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Admission:

Session Five: $90
Six-Session Package: $450

How to Purchase:

Register online or by phone (877.987.6487 with a $1.50 fee per ticket). Click here to register for all six sessions.

Venue:

Sixth & I

Thinking Jewishly: Ancient Jewish Wisdom for the Modern World

Session Five: It’s My Life: Jewish Bioethics

Mar 13, 2018 • 7:00 pm

This session meets on Tuesdays, March 13, 20, and 27 and April 10 and 17

With scientific advancement providing more choices than ever about how we care for our bodies and the health of our loved ones, Jewish values can inform decisions about healthcare in the modern age. While ancient rabbis could have never predicted a world filled with organ donations, stem cell research, or in vitro fertilization, this class will explore ancient Jewish sources in order to analyze the Jewish understanding of a human life.

Given a modern outlook that privileges individual autonomy and choice, what can Judaism teach us when making complicated ethical decisions about issues such as abortion, circumcision, and end of life care? By comparing the ancient Jewish concept of mitzvot (commandments) within the broader context of covenant, study the scope and limits of the autonomous Jewish self.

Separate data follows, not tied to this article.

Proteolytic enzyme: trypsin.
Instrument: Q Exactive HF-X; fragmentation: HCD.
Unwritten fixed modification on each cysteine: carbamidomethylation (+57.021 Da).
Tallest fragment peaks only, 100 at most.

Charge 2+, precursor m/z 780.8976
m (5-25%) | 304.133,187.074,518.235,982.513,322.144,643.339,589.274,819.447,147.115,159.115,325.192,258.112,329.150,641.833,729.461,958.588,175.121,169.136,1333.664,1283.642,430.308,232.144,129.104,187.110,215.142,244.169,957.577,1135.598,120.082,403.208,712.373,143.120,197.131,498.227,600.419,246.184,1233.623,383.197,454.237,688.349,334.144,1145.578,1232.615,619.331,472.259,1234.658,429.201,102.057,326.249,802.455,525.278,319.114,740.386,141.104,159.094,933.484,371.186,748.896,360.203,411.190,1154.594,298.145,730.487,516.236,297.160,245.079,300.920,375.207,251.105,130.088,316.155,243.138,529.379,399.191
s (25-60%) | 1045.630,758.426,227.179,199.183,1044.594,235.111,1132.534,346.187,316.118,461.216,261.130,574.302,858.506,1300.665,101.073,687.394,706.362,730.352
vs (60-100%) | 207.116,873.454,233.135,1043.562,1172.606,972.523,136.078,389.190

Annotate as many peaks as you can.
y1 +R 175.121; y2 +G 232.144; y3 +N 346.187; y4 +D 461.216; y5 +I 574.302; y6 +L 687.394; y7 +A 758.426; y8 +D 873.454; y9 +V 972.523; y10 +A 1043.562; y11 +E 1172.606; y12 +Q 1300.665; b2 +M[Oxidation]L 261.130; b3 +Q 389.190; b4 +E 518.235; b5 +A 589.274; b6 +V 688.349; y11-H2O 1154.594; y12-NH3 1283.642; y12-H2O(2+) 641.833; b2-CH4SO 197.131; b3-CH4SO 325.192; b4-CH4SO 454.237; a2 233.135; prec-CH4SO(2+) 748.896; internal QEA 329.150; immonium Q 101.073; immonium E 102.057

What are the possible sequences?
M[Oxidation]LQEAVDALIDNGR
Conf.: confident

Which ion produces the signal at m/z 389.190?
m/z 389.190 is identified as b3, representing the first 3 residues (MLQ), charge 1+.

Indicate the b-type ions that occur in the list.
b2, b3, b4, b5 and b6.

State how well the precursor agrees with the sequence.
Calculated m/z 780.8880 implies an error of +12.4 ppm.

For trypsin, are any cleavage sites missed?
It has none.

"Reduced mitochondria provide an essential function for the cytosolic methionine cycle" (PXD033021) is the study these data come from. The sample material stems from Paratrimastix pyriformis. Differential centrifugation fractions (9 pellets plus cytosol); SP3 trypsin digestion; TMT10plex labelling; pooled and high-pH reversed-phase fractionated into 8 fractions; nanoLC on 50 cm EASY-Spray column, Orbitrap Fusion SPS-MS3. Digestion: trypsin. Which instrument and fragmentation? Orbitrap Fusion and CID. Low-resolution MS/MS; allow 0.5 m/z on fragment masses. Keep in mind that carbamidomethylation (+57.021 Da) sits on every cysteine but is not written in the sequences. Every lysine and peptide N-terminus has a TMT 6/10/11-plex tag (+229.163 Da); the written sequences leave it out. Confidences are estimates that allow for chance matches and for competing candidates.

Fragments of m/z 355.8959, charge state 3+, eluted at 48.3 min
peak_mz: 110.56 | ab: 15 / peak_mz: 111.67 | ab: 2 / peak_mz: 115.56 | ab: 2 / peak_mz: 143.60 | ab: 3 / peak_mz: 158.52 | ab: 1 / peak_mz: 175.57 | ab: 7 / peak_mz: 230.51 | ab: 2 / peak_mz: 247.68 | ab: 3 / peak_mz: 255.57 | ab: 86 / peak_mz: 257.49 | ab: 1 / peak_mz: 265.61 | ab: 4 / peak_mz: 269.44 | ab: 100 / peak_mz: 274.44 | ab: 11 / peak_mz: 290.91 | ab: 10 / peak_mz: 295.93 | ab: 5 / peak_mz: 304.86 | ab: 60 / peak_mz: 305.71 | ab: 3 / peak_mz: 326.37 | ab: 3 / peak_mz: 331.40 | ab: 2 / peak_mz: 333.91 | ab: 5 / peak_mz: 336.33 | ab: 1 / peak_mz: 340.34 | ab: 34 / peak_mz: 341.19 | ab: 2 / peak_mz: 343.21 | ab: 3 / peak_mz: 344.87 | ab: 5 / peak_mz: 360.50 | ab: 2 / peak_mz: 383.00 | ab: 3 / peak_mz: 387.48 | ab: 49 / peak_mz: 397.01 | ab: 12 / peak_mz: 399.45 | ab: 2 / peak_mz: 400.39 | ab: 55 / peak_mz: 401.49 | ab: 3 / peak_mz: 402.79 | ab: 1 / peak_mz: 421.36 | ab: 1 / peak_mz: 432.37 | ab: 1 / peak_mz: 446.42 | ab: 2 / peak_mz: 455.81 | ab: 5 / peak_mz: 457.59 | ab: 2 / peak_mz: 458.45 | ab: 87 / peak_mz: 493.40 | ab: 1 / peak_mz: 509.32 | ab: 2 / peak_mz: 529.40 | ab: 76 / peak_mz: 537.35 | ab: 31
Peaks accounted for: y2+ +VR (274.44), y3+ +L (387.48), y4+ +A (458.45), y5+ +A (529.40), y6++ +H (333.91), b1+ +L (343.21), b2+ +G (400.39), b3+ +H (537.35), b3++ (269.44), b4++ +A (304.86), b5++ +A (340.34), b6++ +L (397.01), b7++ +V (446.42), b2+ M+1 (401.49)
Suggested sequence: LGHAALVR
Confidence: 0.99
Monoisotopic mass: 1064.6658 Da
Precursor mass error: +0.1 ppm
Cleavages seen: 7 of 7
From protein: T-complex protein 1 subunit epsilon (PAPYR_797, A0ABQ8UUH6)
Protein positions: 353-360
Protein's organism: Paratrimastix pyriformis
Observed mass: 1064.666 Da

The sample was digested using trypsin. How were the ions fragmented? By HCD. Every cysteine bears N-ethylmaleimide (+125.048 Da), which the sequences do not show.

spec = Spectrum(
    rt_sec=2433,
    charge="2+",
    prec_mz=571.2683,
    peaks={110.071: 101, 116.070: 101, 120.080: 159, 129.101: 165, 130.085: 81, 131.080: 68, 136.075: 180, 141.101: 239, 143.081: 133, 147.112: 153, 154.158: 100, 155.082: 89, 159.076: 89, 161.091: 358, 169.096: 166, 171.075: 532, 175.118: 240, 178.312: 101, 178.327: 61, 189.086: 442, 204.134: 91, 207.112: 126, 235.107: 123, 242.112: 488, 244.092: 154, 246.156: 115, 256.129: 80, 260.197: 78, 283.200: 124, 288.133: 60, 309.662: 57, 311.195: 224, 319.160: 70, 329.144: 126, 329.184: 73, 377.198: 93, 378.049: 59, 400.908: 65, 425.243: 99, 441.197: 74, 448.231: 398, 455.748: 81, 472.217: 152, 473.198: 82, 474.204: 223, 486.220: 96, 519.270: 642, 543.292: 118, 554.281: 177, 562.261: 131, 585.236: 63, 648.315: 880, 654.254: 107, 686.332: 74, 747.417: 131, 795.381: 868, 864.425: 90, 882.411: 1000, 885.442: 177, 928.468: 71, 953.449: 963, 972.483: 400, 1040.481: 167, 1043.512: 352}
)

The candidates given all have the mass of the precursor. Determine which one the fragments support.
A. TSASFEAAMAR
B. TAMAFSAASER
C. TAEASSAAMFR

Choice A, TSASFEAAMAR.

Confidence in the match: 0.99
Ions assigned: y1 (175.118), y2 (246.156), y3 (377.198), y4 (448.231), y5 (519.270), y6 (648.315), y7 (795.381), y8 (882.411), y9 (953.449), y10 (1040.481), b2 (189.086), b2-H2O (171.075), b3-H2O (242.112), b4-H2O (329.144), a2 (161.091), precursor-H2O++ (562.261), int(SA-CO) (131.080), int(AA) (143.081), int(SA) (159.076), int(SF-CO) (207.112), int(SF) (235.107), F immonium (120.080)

About this six-session series:

Being a Jew in the modern world is complicated. Over the course of a year, each session in this six-part series will focus on a different hot topic in modern Jewish thought. Uncover transformative Jewish ideas that have led our society closer to peace and justice while grappling with complicated ethical dilemmas provoked by our most ancient texts.

Even someone who went to Hebrew school may feel that the Torah isn’t relevant to their lives. This series aims to smash the idols of irrelevance and bring Jewish thought into the 21st Century. Through the exploration of key texts from the tradition, learn how to integrate ancient wisdom into everyday life.

Throughout the year we will explore questions such as: How can the Torah teach us to pursue justice and equality for all, while at the same time calling Jews the Chosen People? How do we understand our obligation to seek peace when the Torah is riddled with stories of war? Who gets to decide if I’m Jewish “enough”? What is the ideal relationship between politics and religion?

Who Should Sign Up?
This class is meant for anyone who is looking for a series of classes focused on Jewish philosophy and thought. If you have any previous Jewish education—Hebrew school, university classes, intro to Judaism classes at Sixth & I or elsewhere—this is a great way to explore some of the most challenging ethical dilemmas of the modern age. Basic knowledge of Jewish concepts and terms is helpful (but not mandatory) because this is not an introductory course. For questions, contact Rabbi Suzy.

Register for other upcoming sessions: Session Six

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